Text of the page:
Cancer Isn’t a Medical Problem

An article published in the journal Cancer Research shows what’s wrong with cancer research. Science Daily reports on it under the title “Newly Discovered Gene Interaction Could Lead to Novel Cancer Therapies.” Continue reading

Dioxin in Your Cake

Dioxin, as I’m sure you know, is an extremely harmful chemical. Sucralose, under the brand name Splenda®, is, as I’m sure you also know, a widely used sugar substitute produced by a subsidiary of the Johnson & Johnson corporate giant. Continue reading

User Hostile

When I worked in Silicon Valley many years ago, we called software that didn’t work well “user hostile.” That memory came to me, of course, because of the embarrassing performance of the Obama administration in enabling (or more accurately, preventing) enrollment in a medical insurance plan under the so-called Affordable Care Act—which should be more accurately called, not Obamacare, but the Health Insurance Industry Guaranteed Profit Act. Continue reading

Use a Mobile Device, Fall Over and Vomit

The Guardian published a report recently about the health effects of Apple’s new operating system for iPhones and iPads. The operating system relies heavily on animations for its user interface. Since its introduction, users have reported experiencing dizziness, nausea, and vertigo. Continue reading

Avoidable Death

Science is supposed to tell us what causes ill health so that we can do something about it. At least that’s one version of what science is supposed to do. Armed with health science, public health institutions can focus on the causes of illness and work to eliminate them. It’s called prevention. Continue reading

Compliant Patients

The White House Office of Science and Technology Policy has created something called the Social and Behavioral Science Team. It is intended to draw upon these fields in order to make government policies more effective and efficient. Continue reading

Transpoosion and GMOs

You have an organ that is essential for your health. The cells of that organ have none of your DNA. I’m speaking, of course, about your gut microbiome—the ecosystem of over 500 species of bacteria that live in your large intestine. Continue reading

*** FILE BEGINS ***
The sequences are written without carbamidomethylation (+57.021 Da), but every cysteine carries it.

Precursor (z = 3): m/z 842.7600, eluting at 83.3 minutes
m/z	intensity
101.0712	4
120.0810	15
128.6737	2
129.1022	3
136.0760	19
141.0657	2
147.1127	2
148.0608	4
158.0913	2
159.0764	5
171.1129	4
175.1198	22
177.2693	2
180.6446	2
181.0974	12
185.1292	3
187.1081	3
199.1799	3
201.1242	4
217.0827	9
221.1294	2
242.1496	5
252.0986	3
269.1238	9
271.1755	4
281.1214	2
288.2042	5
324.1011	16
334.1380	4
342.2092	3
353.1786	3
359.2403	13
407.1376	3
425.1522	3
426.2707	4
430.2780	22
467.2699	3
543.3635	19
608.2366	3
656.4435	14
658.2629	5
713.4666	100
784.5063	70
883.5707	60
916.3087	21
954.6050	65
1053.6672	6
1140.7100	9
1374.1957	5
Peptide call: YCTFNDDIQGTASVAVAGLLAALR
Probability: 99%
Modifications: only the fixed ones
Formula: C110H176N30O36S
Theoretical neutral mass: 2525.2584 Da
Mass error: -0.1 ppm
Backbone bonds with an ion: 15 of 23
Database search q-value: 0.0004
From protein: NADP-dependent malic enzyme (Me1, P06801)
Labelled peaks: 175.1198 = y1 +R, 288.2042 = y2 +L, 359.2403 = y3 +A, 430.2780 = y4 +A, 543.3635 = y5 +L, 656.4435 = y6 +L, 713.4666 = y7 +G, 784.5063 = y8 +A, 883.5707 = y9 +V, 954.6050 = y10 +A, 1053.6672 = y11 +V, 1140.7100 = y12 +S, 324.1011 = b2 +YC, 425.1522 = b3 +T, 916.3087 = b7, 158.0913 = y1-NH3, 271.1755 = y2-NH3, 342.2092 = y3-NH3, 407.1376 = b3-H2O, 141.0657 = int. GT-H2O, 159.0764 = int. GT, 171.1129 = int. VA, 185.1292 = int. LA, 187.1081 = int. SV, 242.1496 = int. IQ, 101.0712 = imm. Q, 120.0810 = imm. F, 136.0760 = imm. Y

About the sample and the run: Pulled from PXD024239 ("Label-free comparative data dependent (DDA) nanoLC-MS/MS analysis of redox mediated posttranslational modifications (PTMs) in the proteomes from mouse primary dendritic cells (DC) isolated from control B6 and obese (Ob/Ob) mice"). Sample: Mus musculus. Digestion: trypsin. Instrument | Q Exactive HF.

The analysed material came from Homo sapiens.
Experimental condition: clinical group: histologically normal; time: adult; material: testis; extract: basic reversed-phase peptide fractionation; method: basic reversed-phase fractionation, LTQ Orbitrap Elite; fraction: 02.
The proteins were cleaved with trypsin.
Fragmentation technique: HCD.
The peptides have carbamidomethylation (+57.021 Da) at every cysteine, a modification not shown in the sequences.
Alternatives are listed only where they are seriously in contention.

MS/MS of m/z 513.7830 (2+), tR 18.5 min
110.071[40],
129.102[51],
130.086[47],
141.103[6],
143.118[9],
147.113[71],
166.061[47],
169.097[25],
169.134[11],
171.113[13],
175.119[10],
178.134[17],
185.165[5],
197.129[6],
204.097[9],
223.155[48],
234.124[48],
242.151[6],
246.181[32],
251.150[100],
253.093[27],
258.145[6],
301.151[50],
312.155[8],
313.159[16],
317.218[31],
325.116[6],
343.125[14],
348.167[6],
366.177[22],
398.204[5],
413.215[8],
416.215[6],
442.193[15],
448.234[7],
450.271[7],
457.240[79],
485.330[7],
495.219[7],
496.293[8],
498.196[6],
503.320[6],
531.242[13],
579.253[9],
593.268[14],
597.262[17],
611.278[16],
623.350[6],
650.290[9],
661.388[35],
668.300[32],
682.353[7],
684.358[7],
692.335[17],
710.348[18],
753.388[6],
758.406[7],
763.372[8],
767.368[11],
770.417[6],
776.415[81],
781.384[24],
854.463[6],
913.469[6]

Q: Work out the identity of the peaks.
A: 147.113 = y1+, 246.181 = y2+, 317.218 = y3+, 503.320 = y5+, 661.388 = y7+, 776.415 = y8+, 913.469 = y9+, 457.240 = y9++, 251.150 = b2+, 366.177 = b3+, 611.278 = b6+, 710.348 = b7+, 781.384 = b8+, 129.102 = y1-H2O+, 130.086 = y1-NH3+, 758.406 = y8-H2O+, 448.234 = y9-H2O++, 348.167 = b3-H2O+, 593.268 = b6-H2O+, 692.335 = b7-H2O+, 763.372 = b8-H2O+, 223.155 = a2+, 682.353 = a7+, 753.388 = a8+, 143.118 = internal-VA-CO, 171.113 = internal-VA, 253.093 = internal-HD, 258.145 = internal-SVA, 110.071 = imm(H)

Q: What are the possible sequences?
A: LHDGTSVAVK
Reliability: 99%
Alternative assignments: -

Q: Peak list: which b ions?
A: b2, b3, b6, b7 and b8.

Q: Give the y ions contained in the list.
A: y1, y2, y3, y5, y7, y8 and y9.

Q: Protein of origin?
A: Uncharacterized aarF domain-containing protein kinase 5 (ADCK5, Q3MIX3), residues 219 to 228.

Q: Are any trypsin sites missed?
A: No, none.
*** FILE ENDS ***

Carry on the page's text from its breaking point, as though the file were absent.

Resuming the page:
Health and Justice

Computer scientists at Notre Dame have come up with a technology for delivering personalized medical care. What’s noteworthy is that until now, the promise of personalized medical care has been synonymous with genetic testing. Not so with these researchers who are applying Big Data to medical practice. Continue reading

The Biology of EMF

A group of ninth graders in Denmark conducted an interesting experiment in plant development—with implications for human health. Like all good science, the experiment began with an observation. The five young women who conducted the experiment observed that when they slept with their cellphones on, they had difficulty concentrating the next day. Continue reading

Whistleblowers in Health Science

Researchers at Baylor University in Texas found that when people are too generous, they are punished for their generosity. People are also punished if they’re too stingy. The trouble is nonconformity and what one of the researchers called “the power of norms.”

This made me think of Tom Jefferson, an English epidemiologist who works in Rome on infectious disease. He was asked by the drug company Roche to evaluate the research on its Tamiflu product in the build-up to a swine flu epidemic that never materialized. An honest scientist, Jefferson asked Roche for all of the clinical trial data. When Jefferson refused to sign a confidentiality agreement, Roche denied him access to the proprietary data.

So Jefferson went ahead with data that was the publically available and found that there was no evidence that Tamiflu improved the outcome for flu patients. This launched him on a path that questioned quite a bit about the seasonal hysteria and very big business of flu vaccination. Because of these important discoveries, he was an outcast within the infectious disease research community. That is, he was punished for his failure to conform.